Bob Bowlsby, commissioner of the Big 12, confirmed ADs from the conference were presented with information regarding the impact a conference championship game has on sending a Big 12 champion to the College Football Playoff. The Big 12 was represented this past season by Oklahoma, an outright conference champion in regular season play, but the conference was left out of the four-team playoff field in the 2014 season despite co-champions Baylor and TCU having identical 11-1 records. Big Ten champion Ohio State wiggled past the Big 12 co-champs for the fourth and final spot in the inaugural playoff. No votes regarding the conference championship game were held by Big 12 ADs, which was expected to be the case.

The Big 12 ADs also discussed other topics that seem to follow the Big 12 wherever it goes; expansion and a Big 12 network. Like the championship game, no votes were held regarding expansion or a conference-branded sports network similar to networks operated by the Big Ten, SEC and Pac-12. But they most certainly were discussed. Bowlsby suggested the discussions were “high-level discussions.”

On Friday the presidents and chancellors from the 10 Big 12 members will meet in Irving, during which time they will be expected to review these same topics and more.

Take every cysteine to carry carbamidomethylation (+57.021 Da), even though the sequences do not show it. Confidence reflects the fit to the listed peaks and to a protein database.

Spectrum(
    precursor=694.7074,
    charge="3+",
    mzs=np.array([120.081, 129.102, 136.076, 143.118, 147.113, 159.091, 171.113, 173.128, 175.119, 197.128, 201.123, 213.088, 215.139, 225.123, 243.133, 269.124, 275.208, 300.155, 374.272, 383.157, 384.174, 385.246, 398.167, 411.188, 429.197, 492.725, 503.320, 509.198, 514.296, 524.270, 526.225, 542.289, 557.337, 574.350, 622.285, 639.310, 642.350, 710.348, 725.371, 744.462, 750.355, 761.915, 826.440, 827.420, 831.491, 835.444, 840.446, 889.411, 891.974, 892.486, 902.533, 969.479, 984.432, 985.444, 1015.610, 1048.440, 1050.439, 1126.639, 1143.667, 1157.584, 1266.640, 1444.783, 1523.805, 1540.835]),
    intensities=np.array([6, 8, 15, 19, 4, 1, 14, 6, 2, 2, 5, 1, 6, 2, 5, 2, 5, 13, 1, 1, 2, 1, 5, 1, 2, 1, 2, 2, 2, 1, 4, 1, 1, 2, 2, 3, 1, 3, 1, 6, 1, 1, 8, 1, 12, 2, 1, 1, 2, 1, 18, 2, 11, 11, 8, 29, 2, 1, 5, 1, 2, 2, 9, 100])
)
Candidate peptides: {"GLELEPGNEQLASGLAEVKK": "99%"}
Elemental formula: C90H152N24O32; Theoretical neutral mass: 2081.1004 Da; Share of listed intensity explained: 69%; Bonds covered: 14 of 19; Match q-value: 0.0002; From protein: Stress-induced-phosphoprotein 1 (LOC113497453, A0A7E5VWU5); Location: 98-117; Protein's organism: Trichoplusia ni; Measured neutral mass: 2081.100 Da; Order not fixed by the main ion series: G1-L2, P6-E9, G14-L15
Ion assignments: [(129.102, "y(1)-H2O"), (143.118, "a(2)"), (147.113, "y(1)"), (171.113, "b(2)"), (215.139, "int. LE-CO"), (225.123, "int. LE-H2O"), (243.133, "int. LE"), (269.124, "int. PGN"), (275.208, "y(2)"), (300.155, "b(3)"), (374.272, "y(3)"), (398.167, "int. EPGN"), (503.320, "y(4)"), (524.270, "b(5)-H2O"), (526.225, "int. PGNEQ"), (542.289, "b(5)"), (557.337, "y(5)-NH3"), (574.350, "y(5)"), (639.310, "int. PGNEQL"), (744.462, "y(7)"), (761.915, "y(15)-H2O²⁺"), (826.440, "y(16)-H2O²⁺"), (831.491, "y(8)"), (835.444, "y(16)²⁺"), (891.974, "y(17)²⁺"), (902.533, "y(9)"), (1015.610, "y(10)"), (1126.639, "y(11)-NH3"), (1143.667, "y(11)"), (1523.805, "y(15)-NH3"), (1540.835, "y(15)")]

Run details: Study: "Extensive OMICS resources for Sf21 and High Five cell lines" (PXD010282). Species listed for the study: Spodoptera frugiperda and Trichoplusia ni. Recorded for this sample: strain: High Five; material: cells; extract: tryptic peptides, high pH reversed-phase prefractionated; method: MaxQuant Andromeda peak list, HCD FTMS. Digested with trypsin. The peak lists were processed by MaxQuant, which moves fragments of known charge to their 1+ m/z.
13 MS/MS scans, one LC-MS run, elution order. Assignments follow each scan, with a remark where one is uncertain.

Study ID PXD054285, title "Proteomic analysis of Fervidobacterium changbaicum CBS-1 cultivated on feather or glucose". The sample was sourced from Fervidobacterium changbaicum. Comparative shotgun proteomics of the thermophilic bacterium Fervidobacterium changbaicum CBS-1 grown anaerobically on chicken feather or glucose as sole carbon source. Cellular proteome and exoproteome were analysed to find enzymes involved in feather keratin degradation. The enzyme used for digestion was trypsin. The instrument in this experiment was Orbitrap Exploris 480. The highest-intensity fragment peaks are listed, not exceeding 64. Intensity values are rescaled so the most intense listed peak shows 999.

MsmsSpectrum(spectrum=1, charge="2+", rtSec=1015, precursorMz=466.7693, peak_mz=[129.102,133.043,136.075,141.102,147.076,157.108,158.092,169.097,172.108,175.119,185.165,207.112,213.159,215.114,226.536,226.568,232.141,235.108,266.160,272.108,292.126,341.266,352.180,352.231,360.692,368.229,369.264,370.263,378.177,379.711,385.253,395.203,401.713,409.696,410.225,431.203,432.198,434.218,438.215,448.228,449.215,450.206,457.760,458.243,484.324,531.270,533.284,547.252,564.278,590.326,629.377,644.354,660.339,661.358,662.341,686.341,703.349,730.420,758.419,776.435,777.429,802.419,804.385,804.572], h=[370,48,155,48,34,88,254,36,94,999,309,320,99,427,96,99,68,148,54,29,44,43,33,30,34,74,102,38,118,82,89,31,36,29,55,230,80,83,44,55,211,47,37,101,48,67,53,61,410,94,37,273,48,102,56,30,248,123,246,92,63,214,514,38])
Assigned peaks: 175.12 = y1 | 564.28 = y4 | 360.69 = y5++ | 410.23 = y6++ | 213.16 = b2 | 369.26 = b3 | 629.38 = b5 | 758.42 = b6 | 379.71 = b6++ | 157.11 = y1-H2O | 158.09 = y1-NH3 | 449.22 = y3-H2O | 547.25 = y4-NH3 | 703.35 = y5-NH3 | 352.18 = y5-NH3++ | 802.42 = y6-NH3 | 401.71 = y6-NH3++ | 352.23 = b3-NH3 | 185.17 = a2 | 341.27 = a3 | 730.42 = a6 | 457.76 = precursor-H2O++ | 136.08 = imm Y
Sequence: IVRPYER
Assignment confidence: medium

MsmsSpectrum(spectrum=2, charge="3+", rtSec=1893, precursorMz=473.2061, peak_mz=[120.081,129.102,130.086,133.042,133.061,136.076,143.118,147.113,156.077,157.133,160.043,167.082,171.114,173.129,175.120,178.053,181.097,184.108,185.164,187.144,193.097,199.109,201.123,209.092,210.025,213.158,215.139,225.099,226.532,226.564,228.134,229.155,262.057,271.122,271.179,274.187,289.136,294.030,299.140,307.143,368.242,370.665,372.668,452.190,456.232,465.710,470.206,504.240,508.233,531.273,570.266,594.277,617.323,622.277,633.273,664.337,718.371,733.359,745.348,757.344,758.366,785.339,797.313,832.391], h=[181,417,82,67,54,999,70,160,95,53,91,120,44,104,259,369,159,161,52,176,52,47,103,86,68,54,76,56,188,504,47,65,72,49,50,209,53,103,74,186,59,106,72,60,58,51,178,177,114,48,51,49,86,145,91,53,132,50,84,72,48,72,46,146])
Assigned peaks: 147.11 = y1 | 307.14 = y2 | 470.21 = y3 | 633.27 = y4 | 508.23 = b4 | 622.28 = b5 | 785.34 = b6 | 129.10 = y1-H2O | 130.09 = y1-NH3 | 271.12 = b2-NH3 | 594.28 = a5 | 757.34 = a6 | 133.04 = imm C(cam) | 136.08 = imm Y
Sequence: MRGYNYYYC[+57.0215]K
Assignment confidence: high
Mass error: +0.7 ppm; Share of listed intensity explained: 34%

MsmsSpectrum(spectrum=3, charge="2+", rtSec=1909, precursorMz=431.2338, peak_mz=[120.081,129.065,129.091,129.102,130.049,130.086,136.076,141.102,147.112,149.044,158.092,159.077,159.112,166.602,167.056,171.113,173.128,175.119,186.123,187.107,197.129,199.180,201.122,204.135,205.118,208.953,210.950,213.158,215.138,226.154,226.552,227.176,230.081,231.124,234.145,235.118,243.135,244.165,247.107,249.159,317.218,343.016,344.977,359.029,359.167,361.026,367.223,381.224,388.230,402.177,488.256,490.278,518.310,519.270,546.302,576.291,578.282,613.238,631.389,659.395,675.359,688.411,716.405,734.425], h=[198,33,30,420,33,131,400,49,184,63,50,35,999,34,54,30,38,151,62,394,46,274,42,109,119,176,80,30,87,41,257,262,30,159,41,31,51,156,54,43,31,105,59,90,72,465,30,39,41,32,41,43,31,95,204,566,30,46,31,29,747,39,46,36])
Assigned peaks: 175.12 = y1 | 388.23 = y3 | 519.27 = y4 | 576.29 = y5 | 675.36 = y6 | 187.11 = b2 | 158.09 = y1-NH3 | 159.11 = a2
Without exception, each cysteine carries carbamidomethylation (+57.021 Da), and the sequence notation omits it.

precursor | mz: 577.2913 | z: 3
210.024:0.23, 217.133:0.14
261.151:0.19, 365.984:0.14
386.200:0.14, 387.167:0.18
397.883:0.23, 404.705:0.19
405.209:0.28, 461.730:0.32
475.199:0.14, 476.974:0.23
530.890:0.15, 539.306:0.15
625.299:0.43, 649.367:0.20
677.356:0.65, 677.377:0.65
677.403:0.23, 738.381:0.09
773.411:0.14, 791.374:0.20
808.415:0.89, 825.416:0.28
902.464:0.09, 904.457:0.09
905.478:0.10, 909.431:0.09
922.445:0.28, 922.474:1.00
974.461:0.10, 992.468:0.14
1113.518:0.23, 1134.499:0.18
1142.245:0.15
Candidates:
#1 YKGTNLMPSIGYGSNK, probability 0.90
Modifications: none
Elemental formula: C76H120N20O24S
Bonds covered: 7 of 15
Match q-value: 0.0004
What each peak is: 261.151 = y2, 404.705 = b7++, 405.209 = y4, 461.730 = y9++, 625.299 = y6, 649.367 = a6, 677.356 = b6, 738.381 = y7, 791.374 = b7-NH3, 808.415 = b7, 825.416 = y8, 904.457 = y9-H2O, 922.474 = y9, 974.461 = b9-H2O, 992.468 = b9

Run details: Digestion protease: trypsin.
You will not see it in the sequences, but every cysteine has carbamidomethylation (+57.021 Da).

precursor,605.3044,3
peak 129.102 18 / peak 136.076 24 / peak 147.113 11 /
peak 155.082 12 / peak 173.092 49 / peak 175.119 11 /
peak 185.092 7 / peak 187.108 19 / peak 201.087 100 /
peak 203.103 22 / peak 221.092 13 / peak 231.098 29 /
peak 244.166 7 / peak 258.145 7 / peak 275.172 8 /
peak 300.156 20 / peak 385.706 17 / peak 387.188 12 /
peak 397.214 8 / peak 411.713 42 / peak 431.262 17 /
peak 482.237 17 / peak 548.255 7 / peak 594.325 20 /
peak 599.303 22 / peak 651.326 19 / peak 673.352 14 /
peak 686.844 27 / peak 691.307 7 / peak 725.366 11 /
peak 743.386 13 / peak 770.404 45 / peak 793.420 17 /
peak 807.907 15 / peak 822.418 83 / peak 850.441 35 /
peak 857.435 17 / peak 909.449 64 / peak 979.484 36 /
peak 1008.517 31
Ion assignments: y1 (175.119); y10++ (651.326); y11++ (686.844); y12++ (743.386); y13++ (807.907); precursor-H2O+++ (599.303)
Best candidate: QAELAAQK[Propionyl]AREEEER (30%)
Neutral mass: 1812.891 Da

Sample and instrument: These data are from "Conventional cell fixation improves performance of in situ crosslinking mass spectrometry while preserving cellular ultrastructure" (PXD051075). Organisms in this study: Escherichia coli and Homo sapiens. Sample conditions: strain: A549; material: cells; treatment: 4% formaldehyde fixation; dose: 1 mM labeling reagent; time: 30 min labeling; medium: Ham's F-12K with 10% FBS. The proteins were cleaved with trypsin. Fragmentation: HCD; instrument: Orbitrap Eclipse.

The topic of expansion in the Big 12 has continued since the departures of Nebraska (Big Ten, Colorado (Pac-12), Texas A&M and Missouri (SEC) were followed by the additions of West Virginia and TCU. Stuck on 10 members, the Big 12 lost the ability to host a conference championship game under the NCAA rules regarding championship games (conferences must have 12 teams or more to hold a conference title game). The NCAA recently allowed conferences the ability to run a conference championship game without 12 members, but the once believed to be easy choice for the Big 12 has seemed to lose support and momentum from within, and now the conference appears to have a diving line on the subject. On the one hand, a conference championship game hypothetically gives the Big 12 champion one last good, quality matchup to make a final playoff push, which may have benefitted Baylor or TCU in 2014. On the other, Oklahoma just proved it is possible to make the playoff without a championship game. A Big 12 championship game would provide more potential revenue for the conference, which is a nice luxury to have, but it carries a risk of potentially knocking a playoff entrant out of the discussion with a loss on the final weekend. The Big 12 has seen its championship game ruin national title dreams before, so it knows the pros and cons of the debate.